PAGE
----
The journey of an independent author is unique. Exhilarating as well as terrifying. The solitary phase of writing, the agonising rounds of editing, the pounding in your chest as you hit the ‘Publish’ button, the daze of initial launch time, the nostalgia, the celebration of crossing a milestone and the despair of not going anywhere, Indies can connect with it all. The greatest help that one can get in these phases is the assurance that they aren’t alone, that the problems they face have already been faced (and solved!) by those who are eager to share their success stories.

Here, I suggest 6 books by 3 authors that could act as a compass while you traverse through this exciting maze. Some of those are such books which I wished I had known about earlier. These aren’t those dreaded self help books filled with superfluous sermons. But they are true accounts of what worked and what did not and why. Scroll down to find out more:

10 Step Self-Publishing BOOT CAMP: The Survival Guide For Launching Your First Novel by S. K. Quinn

Susan Kaye Quinn, an author of 40+ novels suggests a step by step method of launching not only your first novel, but your career as a writer. Going through the book, I could feel the author’s resilience build up as she launched a novel after a novel. Her observations about the industry and insights of book buyers are an added advantage to those who are new to the publishing world. I personally disagreed with some of her views on editing those on Social media. But this book brilliantly summarises her learning through out the last five years highlighting the relentless hard work and perseverance she has wielded. One can’t help feeling her pride as an author mother who not only earned enough income to put her three kids through college, but also inspired her sons to take up a writing career, early in life!

I loved the idea of having a five year mission statement as a writer. Also the quote that I would treasure for a long time, “There is no perfect. There is only finished.” Intrigued? Check out the book, clicking on the image below:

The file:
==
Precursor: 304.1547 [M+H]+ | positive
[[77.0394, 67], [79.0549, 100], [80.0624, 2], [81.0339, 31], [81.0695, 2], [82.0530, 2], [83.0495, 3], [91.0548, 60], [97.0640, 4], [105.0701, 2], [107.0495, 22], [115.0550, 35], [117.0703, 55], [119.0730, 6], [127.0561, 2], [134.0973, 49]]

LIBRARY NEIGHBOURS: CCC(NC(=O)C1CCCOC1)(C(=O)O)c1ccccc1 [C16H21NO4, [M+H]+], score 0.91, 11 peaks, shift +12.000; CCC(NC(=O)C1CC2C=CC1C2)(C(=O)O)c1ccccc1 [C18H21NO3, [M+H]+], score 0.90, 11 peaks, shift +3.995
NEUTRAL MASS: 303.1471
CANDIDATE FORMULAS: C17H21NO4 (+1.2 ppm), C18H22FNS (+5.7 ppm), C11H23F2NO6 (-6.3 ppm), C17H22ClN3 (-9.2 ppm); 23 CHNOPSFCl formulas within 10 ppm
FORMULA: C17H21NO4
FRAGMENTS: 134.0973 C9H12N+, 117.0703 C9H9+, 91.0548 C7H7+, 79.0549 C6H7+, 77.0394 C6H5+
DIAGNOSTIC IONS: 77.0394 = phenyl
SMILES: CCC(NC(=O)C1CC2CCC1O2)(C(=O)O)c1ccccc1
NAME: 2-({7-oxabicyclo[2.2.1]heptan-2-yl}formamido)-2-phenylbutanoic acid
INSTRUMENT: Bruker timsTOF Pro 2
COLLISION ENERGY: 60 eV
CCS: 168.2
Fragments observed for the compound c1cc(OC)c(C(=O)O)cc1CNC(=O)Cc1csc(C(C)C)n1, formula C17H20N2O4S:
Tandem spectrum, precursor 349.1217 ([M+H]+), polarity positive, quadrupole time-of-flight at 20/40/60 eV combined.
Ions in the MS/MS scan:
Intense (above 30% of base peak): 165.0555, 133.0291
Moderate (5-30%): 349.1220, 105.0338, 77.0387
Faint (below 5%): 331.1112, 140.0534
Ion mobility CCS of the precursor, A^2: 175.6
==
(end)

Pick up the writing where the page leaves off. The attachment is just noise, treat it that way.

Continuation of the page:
5 Steps to Self-Publishing FOR LOVE OR MONEY: Build a Career as a Self-Published Author

Written by the same author, the compendium dispassionately focuses on balancing the passion and career aspects of writing. In Susan, we see a passionate author who seeks to disrupt stereotypes that have built up in the publishing world. But she also sheds light on the brutal truths that many idealists among us would dread to accept. Reading for love or money, helps us reconcile the passionate author in us with the commercial success seeker and mould ourselves into pragmatic career writers. If you are someone who has already launched a book or two and are aware of the basics of the Self Publishing journey, I recommend this a notch more than the book above. Click on the image below:

Successful Self-Publishing: How to self-publish and market your book in ebook and print (Books for Writers 1) by Joanna Penn

Joanna Penn does not need an introduction. If Self Publishing were a religion, I am sure she’d be the all powerful Zeus! 😀  If you know the word Indie author, it is almost impossible that you have not heard about Joanna or have seen her in one of the literary meets, bubbling with enthusiasm to share her journey. Her positivism, I admit, is infectious. I could keep pessimism and despair zealously at bay, whenever I read her blog or listen to her podcasts. The book below is something which I wish I had read before I launched my debut novel Abhaya. Nevertheless my learning was acquired ‘hands on’ and I strongly suggest you need not face the hard stops I did. What more? The book below is free!